Remains of the Dundee Whaler

Found 8 March 1909, on the beach near Coldingham, Berwickshire.

In a bottle:

Captain or anyone who receives this message shall receive the remains of the Dundee whaler Snowdrop, collided with iceberg. No hope. 14th November 1908.

The Snowdrop left Dundee on 23 April 1908 to hunt whales in the Davis Strait, between Greenland and Canada in the Arctic Circle. The ship was the smallest whaling vessel in its fleet, with a crew of just ten, including the ship’s owner (and harpooner) OC Forsyth Grant, its captain and expert Arctic navigator James Brown, and a 17-year-old Eskimo named Inear. The ship was last reported safe and well on 8 June 1908. Nothing else was heard until the arrival of this message, which confirmed suspicions that the Snowdrop had been lost in the Arctic.

Then, on 16 September 1909, with the ship missing for over a year, a telegram was received from Indian Harbour, Labrador. The telegram reported the arrival there of a young man named Alexander Ritchie, an able seaman, and a member of the crew of the Snowdrop.

Ritchie explained that the ship had been lost in the Frobisher Strait on 18 September 1908, but the crew had escaped into a boat, which had drifted for several days before reaching Baffin Island. There, the crew had found an Eskimo village, where they spent the winter “on the verge of starvation” but cared for by the friendly natives. In the spring, Ritchie had crossed the hundred-mile part-frozen strait between Baffin and Labrador by foot, dogsled and boat in order to seek help.

The schooner Jeanie sailed to Baffin Island to rescue the crew, and returned to Labrador on 25 September 1909. However, one man was missing. John Morrison had set off with Ritchie to cross the strait, but had suffered severe frostbite and gangrene that required one foot and part of the other to be amputated, with the procedure carried out by Eskimo women. When the Jeanie arrived to rescue them, the crew had not seen Morrison for several months. A three-day search was fruitless, and it was surmised he was “in the interior with natives”.

The crew of the Snowdrop returned to Dundee in October 1909, 18 months after they had left. (The photograph on this page shows the crew arriving home.)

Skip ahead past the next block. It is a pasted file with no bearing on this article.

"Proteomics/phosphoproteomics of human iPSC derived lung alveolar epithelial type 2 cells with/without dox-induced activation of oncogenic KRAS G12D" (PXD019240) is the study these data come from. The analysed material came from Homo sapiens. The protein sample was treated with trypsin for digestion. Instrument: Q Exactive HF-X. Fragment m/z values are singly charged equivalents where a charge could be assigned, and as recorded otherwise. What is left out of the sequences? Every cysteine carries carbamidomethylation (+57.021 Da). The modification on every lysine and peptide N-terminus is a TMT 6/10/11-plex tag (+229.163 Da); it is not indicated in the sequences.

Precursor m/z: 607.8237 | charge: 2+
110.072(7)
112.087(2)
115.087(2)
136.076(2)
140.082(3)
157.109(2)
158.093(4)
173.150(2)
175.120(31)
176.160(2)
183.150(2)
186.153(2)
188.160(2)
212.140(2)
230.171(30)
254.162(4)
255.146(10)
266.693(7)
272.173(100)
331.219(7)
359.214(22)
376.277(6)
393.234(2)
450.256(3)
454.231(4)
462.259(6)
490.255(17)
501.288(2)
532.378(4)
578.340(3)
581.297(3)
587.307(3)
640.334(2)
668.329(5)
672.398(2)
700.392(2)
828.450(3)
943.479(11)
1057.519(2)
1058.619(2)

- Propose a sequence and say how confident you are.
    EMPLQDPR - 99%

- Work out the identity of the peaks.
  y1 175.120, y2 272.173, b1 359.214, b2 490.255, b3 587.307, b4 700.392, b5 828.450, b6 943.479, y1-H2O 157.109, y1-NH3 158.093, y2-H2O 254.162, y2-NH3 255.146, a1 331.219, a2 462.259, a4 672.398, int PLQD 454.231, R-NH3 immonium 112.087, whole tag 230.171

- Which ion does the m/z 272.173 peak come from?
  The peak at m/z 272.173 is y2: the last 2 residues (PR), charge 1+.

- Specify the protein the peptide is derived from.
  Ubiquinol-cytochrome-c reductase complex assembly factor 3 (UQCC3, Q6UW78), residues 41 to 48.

There were several attempts made to find Morrison during subsequent whaling trips to the Arctic. A year later, in October 1910, the Dundee Courier reported the tragic news: “Poor Morrison is Dead!” While in the care of the natives, the gangrene had returned, and a further amputation had been performed, from which he had not recovered. It was thought that Morrison had died in December 1909, two months after his crewmates had returned home.

[Scotsman, 11 March, 17, 20, 27 September, 4, 18 October 1909, Dundee Courier 5 October 1910]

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Oh, Such A Gale

Found October 1881, South Ronaldshay, Orkney.

In a bottle:

Barque Minner Watson, N.S. [Nova Scotia], latitude 59 degrees 10 mins, north, longitude four degrees 45 mins, west, October 17th; three days off, fearful weather, leaking very much, never expect to see home or friends again. God bless all.
Our last day. Oh, such a gale and sea. The poor ship is nearly a complete wreck. Heaven have mercy on us.
THOMAS JACKSON

[Edinburgh Evening News, 28 October 1881]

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Down to Plimsoll’s Mark

Found 12 January 1877, on the shore at Occumster, Caithness

In a bottle:

My Dear Wife and Son.
We are laid-to in the North Sea, about one hundred miles westward of the Holman, with our main hatch stove in and gangways gone. The sea is fearful; it is washing in and out of the main hatchway, and washing the linseed out of the hold. It happened at four a.m. this morning. My dear, we have the boat swung out all ready for lowering, but we dare not for the sea. There is no water in the after hold, and the engine is going ahead to pump the water out, but I am afraid it is to no purpose. I don’t think we shall live the night out. Pray to God to forgive us our sins, for we have many. My dear wife and son, it is a painful thing to write to you both and say that I expect every moment to be my last. The ship was too deep—down to Plimsoll’s mark. Ships ought not to be allowed to load so deep. Good day, and God bless you all; and I hope He will protect you. Tell John to be a good boy, and keep honest and sober.